How to train the brain to return to the present moment?

A mindfulness guide by Wendy O’Leary

We are often misguided about what it truly means to be happy. Parents I have worked with think happiness means our children never experience difficulty. They try to shield them from sadness, worry, anger, fear, and other emotions, that don’t align with their views of living a happy life. However, happiness does not mean never having difficult feelings; it is not an end goal but more a way of traveling the path of life. This path includes all the emotions and, yes, even multiple struggles. This is simply a part of being human. Our children, like the rest of us, will not escape without experiencing hard moments. Our role is to help them cultivate the skills to manage difficulties well and to also be on the lookout for all the good happening around and inside of them.

So how do we help them grow happiness? Hearing neuroscientist and author Rick Hanson talk about the brain’s negativity bias was a turning point in my own well-being. I began to understand the wide-ranging impact of our wiring; we notice the negative and hold on to it more than the positive. We even scan for problems as part of our brain’s default network. Seeing all ways in which we are not really wired for happiness helped me to get curious about what could be done about it. The good news is that there are ways to work with this thanks to our neuroplasticity, our brain’s ability to change and adapt.

I have seen clearly in my own life and my work with others that we are happier when we are present and not caught up in the stories of our wandering minds where the negativity bias often rules. The research supports this; happiness is experienced in the present moment. Helping children anchor in the present moment can be a powerful tool for their happiness and can also help them calm their nervous system. When mindful, we are present for our life as it happens and hold that experience with kindness and interest.

A few words about the adults!

The best way to support our children’s well-being is to support our own. As you cultivate more presence, enhance your capacity to manage the ups and downs in life, and begin to find more ease and joy, so will they! Your ability to see and take in the good around you provides the needed sunshine for the growth of their happiness, especially when you intentionally point out those moments to them throughout the day.

How do we do it?

Please use a gentle touch in exploring the practices below with your children. We are simply sprinkling some seeds. We want children to be interested and curious about their inner experience, so keep it light and playful. Never teach a practice for the first time in the midst of an emotional struggle. When children are experiencing a big emotion, the part of the brain that supports reasoning is offline. This is not the moment to learn a new way of relating. We want to teach them skills and give them lots of opportunities to practice, so they can access them later when needed most.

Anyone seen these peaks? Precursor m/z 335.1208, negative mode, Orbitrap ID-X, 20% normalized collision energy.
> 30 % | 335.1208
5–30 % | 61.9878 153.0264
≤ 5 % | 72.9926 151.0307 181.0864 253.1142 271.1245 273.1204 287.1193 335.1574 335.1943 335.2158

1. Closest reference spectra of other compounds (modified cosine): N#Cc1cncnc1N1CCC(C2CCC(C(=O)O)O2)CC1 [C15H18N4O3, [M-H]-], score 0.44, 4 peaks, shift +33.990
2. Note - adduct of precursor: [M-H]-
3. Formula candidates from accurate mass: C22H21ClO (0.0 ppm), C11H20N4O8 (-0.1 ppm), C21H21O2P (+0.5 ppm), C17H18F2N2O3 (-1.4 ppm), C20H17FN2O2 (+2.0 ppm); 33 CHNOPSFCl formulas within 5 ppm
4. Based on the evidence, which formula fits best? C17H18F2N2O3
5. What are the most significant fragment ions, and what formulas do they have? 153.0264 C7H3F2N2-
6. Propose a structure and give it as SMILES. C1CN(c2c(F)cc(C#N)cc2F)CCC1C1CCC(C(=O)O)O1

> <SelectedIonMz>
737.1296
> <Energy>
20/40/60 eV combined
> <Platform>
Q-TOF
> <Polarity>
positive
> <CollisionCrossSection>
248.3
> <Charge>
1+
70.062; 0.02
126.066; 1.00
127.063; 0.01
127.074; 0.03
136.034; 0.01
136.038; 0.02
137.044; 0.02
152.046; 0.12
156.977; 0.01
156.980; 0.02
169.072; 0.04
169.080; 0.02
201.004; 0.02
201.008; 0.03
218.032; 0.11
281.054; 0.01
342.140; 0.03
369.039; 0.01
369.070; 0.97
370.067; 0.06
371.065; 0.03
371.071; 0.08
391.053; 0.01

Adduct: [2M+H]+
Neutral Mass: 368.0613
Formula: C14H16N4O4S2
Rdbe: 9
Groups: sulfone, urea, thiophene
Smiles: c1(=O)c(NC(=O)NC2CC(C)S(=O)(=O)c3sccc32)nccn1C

Mindfulness – Train the brain to return to the present moment:

1. TAKE FIVE – Have children hold up one hand, and with the other, have them trace their fingers. Breathing in as they go up on one side of a finger and breathe out as they go down the other side. They can also add words (aloud or silently) for additional support. For example, each time they go up, they can say calm, and each time they go down, they can say steady. They can pick any word or words that seem most helpful; calm, clear, steady, strong, peaceful, relaxed…

2. BELLY BREATHING – Explain to them that as they breathe in, the belly gets a little bigger, and as they breathe out, it gets a little smaller. You can use a Hoberman Sphere (breathing ball) as a great prop for this or use your arms in front of you, expanding them to look like a big ball shape that gets bigger and smaller. You can also have them lie on their back and put a little toy, stuffed animal, or even a decorated rock on their belly. As they breathe in, it goes up, and as they breathe out, it goes down. It is as though they are rocking their buddy to sleep.

3. LISTENING PRACTICE –Invite the child to close their eyes if they are comfortable doing so. Have them notice all the sounds they can hear in a period of time. You can direct them to notice sounds outside the room they are in, then inside, and then both; helping them practice moving their attention around while also staying focused on sound.

As you and your children practice returning to the present moment, you are watering the seeds of happiness. Gently anchoring in the steadiness and stability of presence will help your children savor the moment and calm their nervous system.

In part 2 of this article, Wendy will share more specifically about how to help our children deal with the weeds, the inherent difficulties in life, as a way also to support happiness. Be sure to check it out.

Don’t forget to also check out the author’s other articles and books on her website for more ideas at

Wendy O’Leary

Wendy O’Leary, M.Ed., is a certified mindfulness teacher, public speaker, and children’s book author with expertise in emotional resilience, mindfulness, and self-compassion for children and adults.

She speaks internationally on the topic of children and well-being, is an online contributor to Mindful Magazine, and is a college lecturer on the topic of mindfulness for children. Wendy has extensive experience training caregivers and direct teaching experience with children in hundreds of classrooms and not-for-profit organizations.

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